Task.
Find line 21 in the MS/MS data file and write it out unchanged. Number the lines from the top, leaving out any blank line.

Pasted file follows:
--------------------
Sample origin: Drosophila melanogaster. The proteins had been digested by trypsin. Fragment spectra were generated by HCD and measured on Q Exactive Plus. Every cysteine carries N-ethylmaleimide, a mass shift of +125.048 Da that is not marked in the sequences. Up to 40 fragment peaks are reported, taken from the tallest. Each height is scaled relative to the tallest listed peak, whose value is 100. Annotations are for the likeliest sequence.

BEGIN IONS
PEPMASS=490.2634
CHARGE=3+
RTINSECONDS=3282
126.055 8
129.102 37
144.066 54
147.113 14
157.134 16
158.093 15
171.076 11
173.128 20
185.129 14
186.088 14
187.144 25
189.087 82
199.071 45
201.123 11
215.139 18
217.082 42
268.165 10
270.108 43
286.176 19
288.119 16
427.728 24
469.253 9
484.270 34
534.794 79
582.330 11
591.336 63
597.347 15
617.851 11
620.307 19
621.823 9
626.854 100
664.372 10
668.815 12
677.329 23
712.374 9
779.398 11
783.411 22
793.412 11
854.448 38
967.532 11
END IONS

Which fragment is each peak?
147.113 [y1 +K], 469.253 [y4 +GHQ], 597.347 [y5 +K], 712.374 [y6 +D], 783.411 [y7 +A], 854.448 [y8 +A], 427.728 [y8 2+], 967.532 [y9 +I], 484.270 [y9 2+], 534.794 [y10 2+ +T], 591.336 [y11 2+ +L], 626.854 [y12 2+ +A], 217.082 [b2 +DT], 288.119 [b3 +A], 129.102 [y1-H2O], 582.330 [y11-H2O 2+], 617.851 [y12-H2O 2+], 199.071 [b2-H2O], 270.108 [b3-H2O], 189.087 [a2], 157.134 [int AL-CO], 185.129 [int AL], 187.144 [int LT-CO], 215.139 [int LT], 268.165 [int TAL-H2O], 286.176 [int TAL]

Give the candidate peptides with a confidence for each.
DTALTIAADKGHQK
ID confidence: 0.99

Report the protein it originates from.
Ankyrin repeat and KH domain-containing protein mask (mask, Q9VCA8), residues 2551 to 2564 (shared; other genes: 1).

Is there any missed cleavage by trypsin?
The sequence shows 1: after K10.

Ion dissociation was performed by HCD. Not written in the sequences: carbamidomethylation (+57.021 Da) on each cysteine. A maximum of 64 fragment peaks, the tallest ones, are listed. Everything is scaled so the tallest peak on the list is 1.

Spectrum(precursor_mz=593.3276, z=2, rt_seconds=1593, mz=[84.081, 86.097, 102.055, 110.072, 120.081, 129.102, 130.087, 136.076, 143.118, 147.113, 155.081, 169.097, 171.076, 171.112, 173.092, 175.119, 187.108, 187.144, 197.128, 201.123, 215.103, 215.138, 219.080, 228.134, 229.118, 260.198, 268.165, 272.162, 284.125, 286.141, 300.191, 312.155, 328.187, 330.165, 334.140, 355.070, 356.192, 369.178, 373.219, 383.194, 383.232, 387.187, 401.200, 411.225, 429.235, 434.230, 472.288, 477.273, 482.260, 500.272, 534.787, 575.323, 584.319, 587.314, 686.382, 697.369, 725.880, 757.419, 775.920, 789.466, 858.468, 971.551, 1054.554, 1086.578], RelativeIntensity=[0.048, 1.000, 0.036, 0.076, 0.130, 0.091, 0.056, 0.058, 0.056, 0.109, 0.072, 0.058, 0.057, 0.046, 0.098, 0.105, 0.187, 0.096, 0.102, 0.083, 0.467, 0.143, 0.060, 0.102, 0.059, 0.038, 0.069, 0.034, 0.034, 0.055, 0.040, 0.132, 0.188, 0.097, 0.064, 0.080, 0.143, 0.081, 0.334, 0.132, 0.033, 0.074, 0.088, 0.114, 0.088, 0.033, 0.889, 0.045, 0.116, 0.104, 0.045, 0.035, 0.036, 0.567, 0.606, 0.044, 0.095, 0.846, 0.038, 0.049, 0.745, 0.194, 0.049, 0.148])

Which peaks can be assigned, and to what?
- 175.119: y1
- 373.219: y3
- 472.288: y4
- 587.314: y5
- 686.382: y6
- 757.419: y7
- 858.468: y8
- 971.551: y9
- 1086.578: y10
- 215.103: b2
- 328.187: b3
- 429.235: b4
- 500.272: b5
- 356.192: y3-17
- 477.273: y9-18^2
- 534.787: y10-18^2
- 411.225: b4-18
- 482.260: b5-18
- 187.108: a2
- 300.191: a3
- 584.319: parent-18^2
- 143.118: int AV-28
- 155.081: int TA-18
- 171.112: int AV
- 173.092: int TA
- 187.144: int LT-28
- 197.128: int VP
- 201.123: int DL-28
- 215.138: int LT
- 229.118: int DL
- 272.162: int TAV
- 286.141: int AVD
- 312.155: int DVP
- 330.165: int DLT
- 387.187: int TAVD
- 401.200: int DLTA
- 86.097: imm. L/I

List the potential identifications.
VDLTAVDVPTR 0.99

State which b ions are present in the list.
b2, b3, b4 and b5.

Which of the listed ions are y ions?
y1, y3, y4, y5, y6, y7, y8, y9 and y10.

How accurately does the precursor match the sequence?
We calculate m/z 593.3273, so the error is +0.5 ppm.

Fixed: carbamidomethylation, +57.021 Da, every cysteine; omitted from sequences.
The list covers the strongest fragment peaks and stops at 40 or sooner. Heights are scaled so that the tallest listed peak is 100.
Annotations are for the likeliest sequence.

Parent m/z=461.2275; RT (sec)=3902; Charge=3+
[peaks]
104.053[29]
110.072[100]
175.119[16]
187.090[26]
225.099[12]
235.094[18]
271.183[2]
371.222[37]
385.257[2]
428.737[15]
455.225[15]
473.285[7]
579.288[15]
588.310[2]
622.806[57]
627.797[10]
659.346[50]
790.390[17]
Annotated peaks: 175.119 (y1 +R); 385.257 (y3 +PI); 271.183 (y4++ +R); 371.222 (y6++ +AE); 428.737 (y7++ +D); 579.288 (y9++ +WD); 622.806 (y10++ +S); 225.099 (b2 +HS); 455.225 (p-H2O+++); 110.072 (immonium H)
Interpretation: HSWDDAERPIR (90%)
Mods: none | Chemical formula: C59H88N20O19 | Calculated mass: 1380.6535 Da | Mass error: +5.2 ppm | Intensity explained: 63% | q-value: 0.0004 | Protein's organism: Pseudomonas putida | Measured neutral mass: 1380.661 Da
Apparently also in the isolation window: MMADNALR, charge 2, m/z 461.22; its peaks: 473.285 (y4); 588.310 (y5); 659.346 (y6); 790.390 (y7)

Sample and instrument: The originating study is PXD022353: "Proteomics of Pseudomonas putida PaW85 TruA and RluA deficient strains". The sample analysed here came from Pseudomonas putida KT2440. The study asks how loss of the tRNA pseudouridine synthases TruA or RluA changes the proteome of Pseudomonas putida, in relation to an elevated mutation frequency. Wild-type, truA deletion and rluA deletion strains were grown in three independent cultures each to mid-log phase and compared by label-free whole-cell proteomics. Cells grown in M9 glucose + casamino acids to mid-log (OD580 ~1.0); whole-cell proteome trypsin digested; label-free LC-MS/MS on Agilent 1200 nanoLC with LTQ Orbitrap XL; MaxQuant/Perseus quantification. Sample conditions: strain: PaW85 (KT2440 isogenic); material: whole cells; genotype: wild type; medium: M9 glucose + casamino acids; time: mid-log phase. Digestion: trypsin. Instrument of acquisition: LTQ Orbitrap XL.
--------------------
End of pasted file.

217.082 42